Rated 3 out of 5 by from A lovely book about marriage and family Georgie is a writer for a popular tv show. When she has to work over the holiday season, her husband and daughters take residence in his family's home in Omaha, leaving Georgie home to work with her co-worker and best friend. Through a magical phone that appears to hold the secrets to the past, she discovers which is more important to her, her work or her family. Landline is an interesting book to say the least. I was gripped by Rainbow's writing this time around and I wanted to know if Georgie would choose her work or her family. This problem is relevant in our modern day and age where working mothers struggle to do both. I like the fact that she's the breadwinner in this case. I don't like the fact that she had to apologize for wanting to pursue her dream and go after it. Who says that you have to devote all your time to one thing over the other? It's always best to balance both aspects so no one loses. This is what Georgie struggles through. Landline is also a book about marriage. What it takes to stay there, what it takes to want to stay in a relationship etc. I thought it was wonderfully written. I loved seeing Georgie and Neal fall in love. What I didn't fully understand was the phone. How in the world did it work? Was it just her imagination? I passed it off as her trying to comprehend her situation. And more importantly, that she missed her husband so much that she ended up talking to him through a phone that connected to the past. Overall, I would recommend this one for its beautiful writing and touching moments, it's another one to add to your Rowell collection. Also, that cover..I LOVE it.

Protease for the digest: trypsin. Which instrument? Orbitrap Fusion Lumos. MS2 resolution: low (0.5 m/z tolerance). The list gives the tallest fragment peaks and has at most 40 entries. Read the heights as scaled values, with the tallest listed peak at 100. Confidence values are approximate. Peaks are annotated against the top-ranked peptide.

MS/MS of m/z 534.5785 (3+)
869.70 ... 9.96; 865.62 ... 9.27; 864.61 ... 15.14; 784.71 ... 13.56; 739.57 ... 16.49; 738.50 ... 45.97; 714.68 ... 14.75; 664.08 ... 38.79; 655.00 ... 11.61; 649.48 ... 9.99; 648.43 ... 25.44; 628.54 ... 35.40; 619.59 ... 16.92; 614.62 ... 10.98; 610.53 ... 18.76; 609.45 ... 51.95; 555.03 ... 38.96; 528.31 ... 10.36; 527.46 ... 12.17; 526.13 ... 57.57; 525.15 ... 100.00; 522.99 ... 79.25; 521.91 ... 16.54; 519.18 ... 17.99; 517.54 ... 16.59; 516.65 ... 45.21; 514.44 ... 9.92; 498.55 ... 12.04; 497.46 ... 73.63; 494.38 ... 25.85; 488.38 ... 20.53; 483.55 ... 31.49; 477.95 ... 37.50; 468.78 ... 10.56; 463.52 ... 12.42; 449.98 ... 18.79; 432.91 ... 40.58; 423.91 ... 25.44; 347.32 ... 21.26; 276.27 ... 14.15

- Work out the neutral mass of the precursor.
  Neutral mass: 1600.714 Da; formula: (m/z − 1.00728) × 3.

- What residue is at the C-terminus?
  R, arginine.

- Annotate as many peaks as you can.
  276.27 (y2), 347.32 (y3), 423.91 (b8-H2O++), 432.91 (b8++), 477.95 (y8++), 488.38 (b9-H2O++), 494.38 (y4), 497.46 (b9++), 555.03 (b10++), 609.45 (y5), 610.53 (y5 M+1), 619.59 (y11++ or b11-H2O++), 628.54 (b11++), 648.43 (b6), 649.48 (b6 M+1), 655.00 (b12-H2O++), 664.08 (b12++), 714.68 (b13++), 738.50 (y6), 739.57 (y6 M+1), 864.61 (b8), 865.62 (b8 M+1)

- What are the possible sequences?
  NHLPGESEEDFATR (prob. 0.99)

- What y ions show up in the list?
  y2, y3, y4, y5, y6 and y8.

Date published: 2014-10-23
Rated 4 out of 5 by from Cute This review is published on my blog: Feeling a Little Bookish ( I think that Rainbow Rowell is one of my new favourites. I have read all her novels and I have to say I have enjoyed them all. I'll admit to Fangirl not being my fave but the rest I have greatly enjoyed. This book is no exception. First of all, how could you not like a book with a main character named Georgie McCool? This character is the epitome of independent woman. Her life is in a bit of a shamble when we first meet her. She is skipping out on her family's Christmas trip to Omaha in order to work. She works with her best friend, who just happens to be a guy who used to be someone she crushed on. For obvious reasons, this pisses off her husband Neal and he decides to take their children to Omaha anyhow. Georgie is by herself and this gives her time to evaluate her life. While all of this is going on she comes across a magical phone that allows her to speak to her husband in Omaha. Why is this magical you ask? Well she is speaking to Neal of the past, Neal from the 90s before they got married. This book read really easily and I finished within 24 hours. This is the perfect beach read. You'll want to be reading this while sprawled out on a towel enjoying the sunshine. It's fun while still making you question a few things. For example, are our lives predestined by fate? How much control do we have over where our lives take us? Also, how do our actions affect our future? The smallest thing can set in motion a whole set of events. I also think that it makes you think about life/work balance. How much ambition is too much? I have to admit to being a pretty independent woman. I have been on my own since I was 17 and sometimes it's hard to accept help from others, even my husband. In this way, I could relate to Georgie. She is very independent and she likes to work hard. This has caused some rifts in her marriage and it's up to her to fix them. While I really enjoyed this novel, it is pretty light. I would have liked to see a little bit more character development and a little more interaction between Georgie and Neal. I'd say that's a pretty small gripe and Rowell is on my auto-buy list. Go out and get this for your cottage days/beach days.